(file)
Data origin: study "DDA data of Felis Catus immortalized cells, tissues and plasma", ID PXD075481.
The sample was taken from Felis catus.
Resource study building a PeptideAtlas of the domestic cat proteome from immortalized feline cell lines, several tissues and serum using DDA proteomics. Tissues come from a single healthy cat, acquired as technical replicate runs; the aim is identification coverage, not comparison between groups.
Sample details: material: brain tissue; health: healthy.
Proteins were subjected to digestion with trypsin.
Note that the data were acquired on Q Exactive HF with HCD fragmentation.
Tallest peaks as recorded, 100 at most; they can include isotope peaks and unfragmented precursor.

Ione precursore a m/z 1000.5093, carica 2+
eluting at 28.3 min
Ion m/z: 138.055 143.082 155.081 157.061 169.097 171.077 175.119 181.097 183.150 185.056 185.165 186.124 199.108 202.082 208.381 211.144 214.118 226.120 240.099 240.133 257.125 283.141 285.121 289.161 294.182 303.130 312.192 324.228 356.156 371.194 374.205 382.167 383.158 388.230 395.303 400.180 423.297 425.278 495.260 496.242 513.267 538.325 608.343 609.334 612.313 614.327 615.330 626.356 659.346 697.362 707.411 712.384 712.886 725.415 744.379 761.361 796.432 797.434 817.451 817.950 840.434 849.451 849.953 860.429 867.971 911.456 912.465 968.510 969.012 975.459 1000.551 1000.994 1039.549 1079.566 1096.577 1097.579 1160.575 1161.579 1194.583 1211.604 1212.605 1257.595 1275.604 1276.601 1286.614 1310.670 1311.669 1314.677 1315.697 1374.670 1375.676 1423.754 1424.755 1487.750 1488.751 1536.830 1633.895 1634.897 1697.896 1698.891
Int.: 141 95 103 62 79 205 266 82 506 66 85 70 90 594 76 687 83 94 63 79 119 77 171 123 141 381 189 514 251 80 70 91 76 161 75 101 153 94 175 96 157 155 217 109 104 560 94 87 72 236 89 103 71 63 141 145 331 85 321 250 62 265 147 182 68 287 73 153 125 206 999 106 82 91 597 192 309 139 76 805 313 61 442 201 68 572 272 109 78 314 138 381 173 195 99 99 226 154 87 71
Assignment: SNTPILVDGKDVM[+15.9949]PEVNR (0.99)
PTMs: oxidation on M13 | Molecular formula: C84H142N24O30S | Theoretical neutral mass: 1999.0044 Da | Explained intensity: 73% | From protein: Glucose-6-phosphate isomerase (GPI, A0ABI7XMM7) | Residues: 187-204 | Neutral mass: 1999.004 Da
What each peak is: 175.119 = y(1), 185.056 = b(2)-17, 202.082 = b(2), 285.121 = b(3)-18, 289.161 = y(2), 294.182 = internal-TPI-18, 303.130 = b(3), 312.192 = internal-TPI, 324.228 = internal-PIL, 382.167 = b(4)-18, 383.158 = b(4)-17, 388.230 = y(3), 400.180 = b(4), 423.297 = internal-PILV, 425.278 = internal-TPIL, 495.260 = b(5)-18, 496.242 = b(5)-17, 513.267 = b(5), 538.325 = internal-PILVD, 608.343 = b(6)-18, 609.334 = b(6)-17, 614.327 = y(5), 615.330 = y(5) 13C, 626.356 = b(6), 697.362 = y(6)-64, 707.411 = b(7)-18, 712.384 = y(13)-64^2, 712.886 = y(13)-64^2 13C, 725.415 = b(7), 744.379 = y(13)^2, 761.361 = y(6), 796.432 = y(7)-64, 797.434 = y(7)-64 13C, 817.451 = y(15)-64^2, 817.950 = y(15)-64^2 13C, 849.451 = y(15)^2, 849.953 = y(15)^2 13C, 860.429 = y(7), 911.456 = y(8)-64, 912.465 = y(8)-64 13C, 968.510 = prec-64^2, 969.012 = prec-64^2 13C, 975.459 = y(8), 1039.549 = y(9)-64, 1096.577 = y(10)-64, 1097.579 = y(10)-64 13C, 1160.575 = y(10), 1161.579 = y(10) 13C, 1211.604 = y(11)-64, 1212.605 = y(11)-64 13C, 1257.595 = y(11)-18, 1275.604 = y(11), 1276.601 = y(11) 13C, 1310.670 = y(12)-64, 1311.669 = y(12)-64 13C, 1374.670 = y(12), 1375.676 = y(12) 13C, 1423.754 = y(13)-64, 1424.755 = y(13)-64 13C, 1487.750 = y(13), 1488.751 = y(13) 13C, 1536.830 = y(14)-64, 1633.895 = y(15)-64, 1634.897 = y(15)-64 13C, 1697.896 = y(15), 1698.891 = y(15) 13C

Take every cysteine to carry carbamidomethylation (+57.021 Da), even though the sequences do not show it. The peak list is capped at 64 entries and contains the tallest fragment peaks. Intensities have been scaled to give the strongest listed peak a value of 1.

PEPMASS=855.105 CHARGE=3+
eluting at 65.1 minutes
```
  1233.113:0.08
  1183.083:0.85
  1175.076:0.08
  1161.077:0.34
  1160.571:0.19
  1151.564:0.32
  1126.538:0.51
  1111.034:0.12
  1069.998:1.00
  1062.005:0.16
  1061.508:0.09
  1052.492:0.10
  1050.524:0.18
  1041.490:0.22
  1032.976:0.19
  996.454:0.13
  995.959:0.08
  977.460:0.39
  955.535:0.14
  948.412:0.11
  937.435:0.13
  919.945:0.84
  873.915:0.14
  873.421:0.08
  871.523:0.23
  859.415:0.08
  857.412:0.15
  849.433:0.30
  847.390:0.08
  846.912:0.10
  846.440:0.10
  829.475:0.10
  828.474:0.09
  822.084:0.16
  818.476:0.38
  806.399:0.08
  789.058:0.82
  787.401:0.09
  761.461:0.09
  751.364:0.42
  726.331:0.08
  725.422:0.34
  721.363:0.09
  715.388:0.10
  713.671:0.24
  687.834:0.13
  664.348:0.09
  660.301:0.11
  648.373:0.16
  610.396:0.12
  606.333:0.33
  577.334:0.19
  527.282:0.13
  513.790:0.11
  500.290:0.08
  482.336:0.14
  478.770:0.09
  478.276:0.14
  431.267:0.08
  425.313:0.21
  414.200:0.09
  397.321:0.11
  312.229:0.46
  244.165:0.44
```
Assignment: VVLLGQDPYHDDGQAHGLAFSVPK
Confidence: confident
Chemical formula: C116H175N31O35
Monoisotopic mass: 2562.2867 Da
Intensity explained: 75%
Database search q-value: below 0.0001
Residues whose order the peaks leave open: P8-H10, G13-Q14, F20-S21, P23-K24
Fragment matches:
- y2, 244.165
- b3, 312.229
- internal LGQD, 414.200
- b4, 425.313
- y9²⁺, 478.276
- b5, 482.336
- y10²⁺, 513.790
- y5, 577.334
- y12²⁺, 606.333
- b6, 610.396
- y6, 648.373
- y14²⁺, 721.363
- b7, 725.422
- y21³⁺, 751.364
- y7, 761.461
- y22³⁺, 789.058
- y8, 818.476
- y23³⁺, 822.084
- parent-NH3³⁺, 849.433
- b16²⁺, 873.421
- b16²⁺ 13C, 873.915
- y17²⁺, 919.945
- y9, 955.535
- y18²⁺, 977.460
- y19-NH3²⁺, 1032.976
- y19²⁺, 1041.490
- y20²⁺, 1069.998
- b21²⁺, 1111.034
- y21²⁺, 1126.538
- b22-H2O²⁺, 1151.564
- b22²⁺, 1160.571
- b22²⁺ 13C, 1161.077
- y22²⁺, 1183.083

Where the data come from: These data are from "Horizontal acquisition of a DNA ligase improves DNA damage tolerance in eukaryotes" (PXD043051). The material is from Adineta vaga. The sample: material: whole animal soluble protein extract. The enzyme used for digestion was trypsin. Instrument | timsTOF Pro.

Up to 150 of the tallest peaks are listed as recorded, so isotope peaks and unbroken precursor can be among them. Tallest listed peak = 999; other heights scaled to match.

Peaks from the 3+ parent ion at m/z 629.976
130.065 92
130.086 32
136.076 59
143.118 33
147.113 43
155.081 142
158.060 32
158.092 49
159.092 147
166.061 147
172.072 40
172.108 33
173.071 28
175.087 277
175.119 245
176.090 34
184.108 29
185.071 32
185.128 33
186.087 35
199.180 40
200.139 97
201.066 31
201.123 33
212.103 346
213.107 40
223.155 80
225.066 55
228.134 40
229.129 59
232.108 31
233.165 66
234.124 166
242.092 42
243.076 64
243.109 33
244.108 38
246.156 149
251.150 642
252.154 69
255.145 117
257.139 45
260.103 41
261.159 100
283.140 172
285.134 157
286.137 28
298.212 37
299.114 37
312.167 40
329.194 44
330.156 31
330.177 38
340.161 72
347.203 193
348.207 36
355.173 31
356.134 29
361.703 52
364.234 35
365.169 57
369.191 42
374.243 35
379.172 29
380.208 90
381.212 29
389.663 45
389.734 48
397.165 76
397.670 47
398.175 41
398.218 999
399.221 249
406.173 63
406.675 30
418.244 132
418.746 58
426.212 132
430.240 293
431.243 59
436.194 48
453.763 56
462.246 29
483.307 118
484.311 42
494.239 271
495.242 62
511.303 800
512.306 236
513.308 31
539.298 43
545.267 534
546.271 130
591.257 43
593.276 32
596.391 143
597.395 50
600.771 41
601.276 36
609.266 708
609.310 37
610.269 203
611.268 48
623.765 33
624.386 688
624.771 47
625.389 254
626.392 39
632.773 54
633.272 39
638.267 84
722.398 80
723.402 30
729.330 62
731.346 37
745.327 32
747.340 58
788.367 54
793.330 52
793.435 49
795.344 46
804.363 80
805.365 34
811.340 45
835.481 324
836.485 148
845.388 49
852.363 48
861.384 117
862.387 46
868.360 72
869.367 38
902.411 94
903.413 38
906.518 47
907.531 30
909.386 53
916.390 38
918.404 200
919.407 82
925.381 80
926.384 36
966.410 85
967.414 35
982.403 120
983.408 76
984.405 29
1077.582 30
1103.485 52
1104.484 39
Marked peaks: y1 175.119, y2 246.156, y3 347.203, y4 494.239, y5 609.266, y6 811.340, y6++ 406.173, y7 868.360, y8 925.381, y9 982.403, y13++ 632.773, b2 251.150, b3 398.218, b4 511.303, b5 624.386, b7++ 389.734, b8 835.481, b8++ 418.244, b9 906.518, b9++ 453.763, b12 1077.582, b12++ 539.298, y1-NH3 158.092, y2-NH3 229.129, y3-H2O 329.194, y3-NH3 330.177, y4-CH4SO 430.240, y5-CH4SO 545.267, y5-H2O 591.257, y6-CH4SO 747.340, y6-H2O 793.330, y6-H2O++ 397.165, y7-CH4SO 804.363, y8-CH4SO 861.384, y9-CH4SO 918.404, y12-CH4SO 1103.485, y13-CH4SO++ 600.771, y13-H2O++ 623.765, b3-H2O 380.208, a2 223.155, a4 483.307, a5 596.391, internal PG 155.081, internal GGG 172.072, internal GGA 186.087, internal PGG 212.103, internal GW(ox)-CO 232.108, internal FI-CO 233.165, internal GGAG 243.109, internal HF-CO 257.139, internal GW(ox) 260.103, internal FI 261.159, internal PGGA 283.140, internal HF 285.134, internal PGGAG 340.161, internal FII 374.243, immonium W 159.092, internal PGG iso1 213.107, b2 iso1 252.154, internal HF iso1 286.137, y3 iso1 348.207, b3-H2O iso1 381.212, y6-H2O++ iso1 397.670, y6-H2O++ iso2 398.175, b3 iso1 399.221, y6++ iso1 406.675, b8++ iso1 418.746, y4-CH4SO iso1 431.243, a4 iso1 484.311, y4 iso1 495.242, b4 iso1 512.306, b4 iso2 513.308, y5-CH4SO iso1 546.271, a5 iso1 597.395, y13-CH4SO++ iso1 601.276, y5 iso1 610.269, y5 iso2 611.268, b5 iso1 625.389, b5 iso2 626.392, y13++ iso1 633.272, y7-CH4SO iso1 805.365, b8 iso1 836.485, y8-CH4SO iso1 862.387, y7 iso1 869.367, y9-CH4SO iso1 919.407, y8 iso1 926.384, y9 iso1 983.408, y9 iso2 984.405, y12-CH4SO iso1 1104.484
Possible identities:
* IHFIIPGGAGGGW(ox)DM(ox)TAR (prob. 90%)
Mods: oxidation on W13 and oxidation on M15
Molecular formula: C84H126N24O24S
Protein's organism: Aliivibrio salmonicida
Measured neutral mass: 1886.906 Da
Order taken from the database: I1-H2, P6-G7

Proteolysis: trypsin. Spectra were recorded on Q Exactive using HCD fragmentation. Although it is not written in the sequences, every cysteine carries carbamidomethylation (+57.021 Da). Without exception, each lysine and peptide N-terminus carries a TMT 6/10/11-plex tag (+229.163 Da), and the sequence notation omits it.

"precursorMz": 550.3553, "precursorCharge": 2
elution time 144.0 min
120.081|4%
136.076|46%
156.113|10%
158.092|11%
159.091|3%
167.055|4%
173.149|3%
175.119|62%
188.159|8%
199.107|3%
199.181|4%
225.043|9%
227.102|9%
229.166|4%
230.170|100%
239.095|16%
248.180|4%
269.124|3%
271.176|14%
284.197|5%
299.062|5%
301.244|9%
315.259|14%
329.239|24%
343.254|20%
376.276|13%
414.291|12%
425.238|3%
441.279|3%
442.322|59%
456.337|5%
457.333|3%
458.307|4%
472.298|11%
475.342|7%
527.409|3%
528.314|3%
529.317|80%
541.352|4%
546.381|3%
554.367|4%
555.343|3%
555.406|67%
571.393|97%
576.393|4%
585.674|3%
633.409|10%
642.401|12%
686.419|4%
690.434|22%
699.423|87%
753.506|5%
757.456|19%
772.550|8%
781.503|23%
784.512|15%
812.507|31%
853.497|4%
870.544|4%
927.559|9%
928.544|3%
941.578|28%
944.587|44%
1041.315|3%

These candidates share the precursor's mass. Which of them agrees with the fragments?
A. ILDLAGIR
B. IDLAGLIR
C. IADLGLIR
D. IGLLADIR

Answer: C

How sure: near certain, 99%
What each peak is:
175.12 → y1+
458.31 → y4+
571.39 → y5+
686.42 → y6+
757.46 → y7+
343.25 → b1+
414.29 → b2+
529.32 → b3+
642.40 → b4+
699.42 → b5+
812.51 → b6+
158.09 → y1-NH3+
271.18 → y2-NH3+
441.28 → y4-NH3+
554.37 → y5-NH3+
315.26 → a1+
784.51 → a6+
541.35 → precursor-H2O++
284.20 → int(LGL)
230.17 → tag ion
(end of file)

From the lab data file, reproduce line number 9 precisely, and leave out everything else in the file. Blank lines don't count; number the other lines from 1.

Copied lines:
eluting at 28.3 min